The association was set up to take care of orphans and AIDS patients in Dapaong, a crossroads town in northern Togo, where roads from neighboring countries Burkina Faso, Benin and Ghana meet. Populations mingle, and the risk of HIV contamination is great. The virus currently affects 3.2% of the 7.8 million people who live in Togo, Vivre dans l'Espérance says. Pregnant women are particularly affected.
Today, Vivre dans l'Espérance supports around 1,500 orphans and vulnerable children. Some still live with family members; others live in foster homes or in one of the two orphanages run by the association, Sainte Monique and St. Augustine. The Centre de consultations et de soins Maguy (Maguy Health Center), which is near the Hospitaller Sisters' home, treats nearly 1,500 AIDS patients annually, 800 of whom benefit from antiretroviral treatments, which make it possible to live with the disease, Vivre dans l'Espérance says.
The association also runs Together for Life, a center where women with HIV train in sewing and making bags and crafts. Since new treatments make it possible to live with HIV, it has become essential for the patients to be trained in income-generating activities that allow them to find their place in their village and regain a taste for life when they are better. A shop and a library complete these activities at the center.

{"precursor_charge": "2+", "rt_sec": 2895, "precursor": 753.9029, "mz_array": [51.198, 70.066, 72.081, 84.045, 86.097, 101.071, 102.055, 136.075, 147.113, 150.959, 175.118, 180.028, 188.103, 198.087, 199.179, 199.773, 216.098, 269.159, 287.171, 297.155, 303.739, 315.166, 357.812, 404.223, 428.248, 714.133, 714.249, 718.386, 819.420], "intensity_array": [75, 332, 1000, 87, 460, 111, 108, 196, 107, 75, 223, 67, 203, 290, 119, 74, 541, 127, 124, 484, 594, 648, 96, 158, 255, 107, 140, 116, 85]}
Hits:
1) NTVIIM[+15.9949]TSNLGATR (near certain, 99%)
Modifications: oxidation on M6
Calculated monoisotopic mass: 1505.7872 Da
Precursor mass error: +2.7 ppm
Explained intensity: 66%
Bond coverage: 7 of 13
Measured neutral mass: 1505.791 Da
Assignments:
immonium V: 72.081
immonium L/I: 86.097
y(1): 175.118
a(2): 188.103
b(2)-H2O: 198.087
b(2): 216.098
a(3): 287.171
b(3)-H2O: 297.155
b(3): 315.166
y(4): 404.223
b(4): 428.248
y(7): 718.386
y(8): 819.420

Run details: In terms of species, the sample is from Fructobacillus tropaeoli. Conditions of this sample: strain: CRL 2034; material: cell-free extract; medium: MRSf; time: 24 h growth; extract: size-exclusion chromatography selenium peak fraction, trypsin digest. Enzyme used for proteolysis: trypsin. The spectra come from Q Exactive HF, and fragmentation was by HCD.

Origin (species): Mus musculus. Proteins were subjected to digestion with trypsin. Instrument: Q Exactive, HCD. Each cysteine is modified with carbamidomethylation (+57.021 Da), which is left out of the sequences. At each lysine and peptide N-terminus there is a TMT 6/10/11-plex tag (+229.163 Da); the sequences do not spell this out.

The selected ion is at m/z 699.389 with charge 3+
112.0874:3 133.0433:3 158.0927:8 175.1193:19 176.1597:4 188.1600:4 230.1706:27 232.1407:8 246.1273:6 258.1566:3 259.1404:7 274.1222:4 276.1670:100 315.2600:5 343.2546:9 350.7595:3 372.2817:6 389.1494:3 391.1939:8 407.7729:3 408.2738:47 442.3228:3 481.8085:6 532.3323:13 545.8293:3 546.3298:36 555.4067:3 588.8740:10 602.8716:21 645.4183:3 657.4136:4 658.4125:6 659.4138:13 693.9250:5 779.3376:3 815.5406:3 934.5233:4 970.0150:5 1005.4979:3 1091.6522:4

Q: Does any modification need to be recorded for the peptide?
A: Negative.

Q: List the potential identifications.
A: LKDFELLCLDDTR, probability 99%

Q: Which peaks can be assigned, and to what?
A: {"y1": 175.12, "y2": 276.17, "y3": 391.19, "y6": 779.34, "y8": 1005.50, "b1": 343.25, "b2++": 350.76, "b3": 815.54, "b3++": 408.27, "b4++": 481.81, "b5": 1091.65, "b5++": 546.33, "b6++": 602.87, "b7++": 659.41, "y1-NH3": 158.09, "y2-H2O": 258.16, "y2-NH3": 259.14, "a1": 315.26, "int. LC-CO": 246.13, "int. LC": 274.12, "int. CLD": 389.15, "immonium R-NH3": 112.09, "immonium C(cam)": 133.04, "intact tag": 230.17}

More recently, the sisters have set up a farm, where vegetables, corn, beans and other crops improve the daily food of orphaned children and also train young people to become farmers.
The development of the association and the discovery of new treatments that extend the lives of patients led Sister Marie Stella and her team to consider applying for nongovernmental organization status at the United Nations. She spoke to Global Sisters Report on the phone from Togo.
GSR: Why do you want to become a nongovernmental organization?